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Response to Prism (Original post)

Mon Apr 20, 2015, 12:21 PM

59. I think she has a good chance of being our next pres

But is she inevitable? No. So far she seems to have the best chance of being the nominee. I don't see much of a start from other dems but its still early.
Its a long way off and the unforseen always happens. Whether its good or bad for dems in the GE we will see.
I'm going to vote for her in my primary but that could change depending on how her campaign shapes up. I want a dem in the wh.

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Response to Prism (Original post)

Mon Apr 20, 2015, 12:24 PM

63. The same argument was also made about Barack Obama when he ran.

In spite of his very limited political experience, he won. Twice. My feeling is that "electability" is a term that some use to hide the racism or misogyny that motivates the comment. It is more acceptable to say HRC is not electable enough rather than say she is not male enough. Same for Barack Obama. The same GOP shills that talked about Obama's (the black man) lack of experience had no problem defending George W. Bush (the white man) in spite of the fact that Bush had minimal experience in politics.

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Response to guillaumeb (Reply #63)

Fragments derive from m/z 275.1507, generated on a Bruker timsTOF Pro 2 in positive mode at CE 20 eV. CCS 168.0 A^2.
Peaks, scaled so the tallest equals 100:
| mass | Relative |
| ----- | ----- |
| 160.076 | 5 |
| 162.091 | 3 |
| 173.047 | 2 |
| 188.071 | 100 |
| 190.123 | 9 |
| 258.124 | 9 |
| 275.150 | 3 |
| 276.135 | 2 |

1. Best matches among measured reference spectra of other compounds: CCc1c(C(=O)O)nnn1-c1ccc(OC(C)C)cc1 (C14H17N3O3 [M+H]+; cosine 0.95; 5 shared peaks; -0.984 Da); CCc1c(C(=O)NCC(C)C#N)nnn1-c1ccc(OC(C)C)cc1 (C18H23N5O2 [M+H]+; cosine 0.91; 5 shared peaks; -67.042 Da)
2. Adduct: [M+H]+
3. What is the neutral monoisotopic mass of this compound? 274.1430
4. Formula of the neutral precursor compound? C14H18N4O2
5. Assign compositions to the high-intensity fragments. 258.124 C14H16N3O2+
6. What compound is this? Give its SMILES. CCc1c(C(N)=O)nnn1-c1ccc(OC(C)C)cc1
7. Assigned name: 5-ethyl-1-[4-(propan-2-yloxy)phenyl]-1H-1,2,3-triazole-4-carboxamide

Mon Apr 20, 2015, 12:31 PM

71. I don't believe Secretary Clinton is unelectable

 

But I do believe the idea electability is a massive advantage she has over other candidates is unsupported at this early stage.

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Response to Prism (Reply #71)

Mon Apr 20, 2015, 12:37 PM

75. I do not feel your implied anything about her.

Sometimes the media treats electable and inevitable as synonymous. If she cannot frame a convincing message and defend that message she will have a problem. Her money advantage will help in the first step, the primary phase, but the GOP will also be raising an obscene amount of money to tear her down.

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Response to Prism (Original post)

Mon Apr 20, 2015, 12:24 PM

64. Don't be stupid

 

Hey guys, let's tear down our best candidate for President because she isn't the perfect match for our wants! Did you catch the sarcasm? If you know of a better candidate, by all means support them and tell us why they are better. But to bitch and moan because you don't "like like" Hillary is bullshit. Attacking Clinton because she is Clinton only damages the party and help the republicans. I don't want to go to war with Iran and lose all the gains of the Obama administration, which will surely happen if Bush is elected, keep up the attacks.

It was people like you who gave the election to George W. and you should be ashamed for the damage he did.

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Response to montex (Reply #64)

Mon Apr 20, 2015, 12:36 PM

74. I've done none of the things you are accusing me of

 

I neither tore her down nor attacked her for being a Clinton.

I made an argument and asked a question that is highly relevant to the Democratic nomination process.

Your unwarranted hostility is unhelpful to both your candidate and our party.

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Response to montex (Reply #64)

Tue Apr 21, 2015, 10:45 AM

199. best candidate? In what universe?

Certainly not this one.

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Response to Prism (Original post)

Mon Apr 20, 2015, 12:24 PM

65. I believe your subject line to be correct.

 

but then it immediately goes astray.